If you’ve decided 2020 is the year you’ll upgrade your motor, you could be in for a nice surprise. On paper, cars might look scarily expensive. But they’re actually more attainable for most of us than they’ve ever been. And new research suggests they offer better value for money too.
When we buy a modern car, there’s a very good chance it’ll be safer, comfier, more reliable, better equipped, more environmentally friendly and use less fuel than its equivalent from previous decades.
Car maker Mini has found proof of how the real cost of cars hasn’t really increased over the last 60 years, despite dramatic improvements in technology.
The cost of cars in 1959
Mini’s research found that the average price of a family car in 1959 was £780. Adjust that for inflation and the figure is the equivalent today of £16,784. But 60 years ago, the average wage was £595 or £12,803 in today’s money. More importantly, the cost of the car came to 307 per cent of the average family’s disposable income.
What did cars have back then?
Look at the Mini of 60 years ago and you’ll see a motor that is basic at best. There are certainly no luxuries such as air conditioning and satellite navigation was way in the future. Neither are features such as seatbelts, ABS anti-lock brakes or power steering present. And while we take electric windows for granted today, the first Mini had sliding panes of glass; storage bins in the door meant there wasn’t room for a window winding mechanism.
What do cars cost now?
According to Mini the average cost of a new car today is £18,139. But the UK’s average wage has grown to £28,189. And the price of a car is 88 per cent of the general household’s annual disposable income – just over a quarter (29 per cent) of what it was in 1959.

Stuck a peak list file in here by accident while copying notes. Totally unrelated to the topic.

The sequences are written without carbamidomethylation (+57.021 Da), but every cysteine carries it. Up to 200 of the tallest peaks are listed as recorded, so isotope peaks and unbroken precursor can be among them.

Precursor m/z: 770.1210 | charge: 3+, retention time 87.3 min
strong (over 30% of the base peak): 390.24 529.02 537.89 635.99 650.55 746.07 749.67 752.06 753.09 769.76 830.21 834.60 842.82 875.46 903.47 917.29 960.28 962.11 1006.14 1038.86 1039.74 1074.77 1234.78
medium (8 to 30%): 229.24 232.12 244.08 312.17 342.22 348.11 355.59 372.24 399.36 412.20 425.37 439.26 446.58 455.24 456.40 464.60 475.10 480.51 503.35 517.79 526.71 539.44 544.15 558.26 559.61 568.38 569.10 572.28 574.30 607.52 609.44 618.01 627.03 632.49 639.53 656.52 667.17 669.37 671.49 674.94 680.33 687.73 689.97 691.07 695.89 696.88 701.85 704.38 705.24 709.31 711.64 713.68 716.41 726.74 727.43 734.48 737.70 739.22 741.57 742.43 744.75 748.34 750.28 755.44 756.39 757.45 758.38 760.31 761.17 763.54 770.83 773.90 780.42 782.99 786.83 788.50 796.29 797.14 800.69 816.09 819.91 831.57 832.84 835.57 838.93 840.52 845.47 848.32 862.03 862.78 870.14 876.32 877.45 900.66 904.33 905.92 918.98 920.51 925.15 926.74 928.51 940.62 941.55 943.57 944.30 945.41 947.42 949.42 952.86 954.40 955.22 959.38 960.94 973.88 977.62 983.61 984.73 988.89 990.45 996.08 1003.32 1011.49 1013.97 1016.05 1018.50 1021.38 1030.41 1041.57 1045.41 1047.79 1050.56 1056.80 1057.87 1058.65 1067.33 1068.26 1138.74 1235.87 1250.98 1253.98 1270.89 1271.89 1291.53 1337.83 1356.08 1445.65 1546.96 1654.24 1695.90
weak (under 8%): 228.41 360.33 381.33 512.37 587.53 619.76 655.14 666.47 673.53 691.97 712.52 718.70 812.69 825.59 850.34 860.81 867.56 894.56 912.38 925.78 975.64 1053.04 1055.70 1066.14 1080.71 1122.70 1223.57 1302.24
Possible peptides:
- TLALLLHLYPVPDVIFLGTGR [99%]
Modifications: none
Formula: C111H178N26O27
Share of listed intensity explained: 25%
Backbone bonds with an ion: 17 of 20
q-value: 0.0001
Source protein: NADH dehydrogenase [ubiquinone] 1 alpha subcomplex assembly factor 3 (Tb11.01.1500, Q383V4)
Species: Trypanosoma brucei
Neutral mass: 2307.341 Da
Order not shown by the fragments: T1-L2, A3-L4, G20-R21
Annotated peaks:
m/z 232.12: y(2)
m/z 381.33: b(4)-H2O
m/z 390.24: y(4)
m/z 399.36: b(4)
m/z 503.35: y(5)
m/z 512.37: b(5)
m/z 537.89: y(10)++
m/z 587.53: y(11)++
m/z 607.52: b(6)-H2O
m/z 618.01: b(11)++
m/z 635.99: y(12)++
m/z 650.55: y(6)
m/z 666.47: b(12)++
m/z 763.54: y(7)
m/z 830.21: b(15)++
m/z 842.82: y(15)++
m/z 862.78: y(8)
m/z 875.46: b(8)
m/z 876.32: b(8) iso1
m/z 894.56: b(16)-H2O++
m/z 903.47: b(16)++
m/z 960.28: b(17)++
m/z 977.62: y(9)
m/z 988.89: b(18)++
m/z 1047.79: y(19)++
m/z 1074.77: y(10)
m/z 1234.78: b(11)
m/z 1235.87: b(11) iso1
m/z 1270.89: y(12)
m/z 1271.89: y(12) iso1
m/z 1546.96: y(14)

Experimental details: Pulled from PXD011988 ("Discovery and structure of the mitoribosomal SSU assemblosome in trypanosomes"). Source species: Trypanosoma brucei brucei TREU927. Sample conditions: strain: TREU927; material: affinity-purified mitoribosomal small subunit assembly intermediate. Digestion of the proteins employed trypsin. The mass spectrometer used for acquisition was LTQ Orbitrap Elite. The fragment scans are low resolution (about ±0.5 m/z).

What do cars have now?
Today’s three-door Mini hatchback costs £16,195 and appears better value for money as it’s packed with standard equipment. There are eight airbags plus ABS and Autonomous Emergency Braking and of course all four seats have seatbelts. If the car is involved in a crash, its doors automatically unlock and the fuel pump shuts down. It has bright LED lights front and rear, rain sensing windscreen wipers, a 6.5-inch in-car screen, and a DAB radio plus Bluetooth for linking your mobile phone to the car.
How unreliable were cars in 1959?
Aside from the amount of equipment on a modern car compared to its ancestor, the motors we buy nowadays have other benefits. Barring the odd exception, they’re more comfortable and more reliable than their predecessors. Production techniques have improved meaning cars are better built so last longer. Some components that used to be mechanical and would need adjusting and wear out are now electronic. Tyres too are stronger and some even self-seal if they get a small puncture.
How unsafe were cars 60 years ago?
In 1959, there were 6520 road deaths in the UK as a result of road traffic accidents. According to the Department for Transport, the most recent figure was 1782 (from 2018). Of course some of this is because speed limits are more rigorously enforced now. And serious measures have been taken to slow traffic around town centres and schools. But much of the reduction in fatalities will be because today’s cars are stronger and boast far more in the way of life-saving technology.
Compared to their predecessors, Mini’s findings suggest modern cars really do represent better value for money.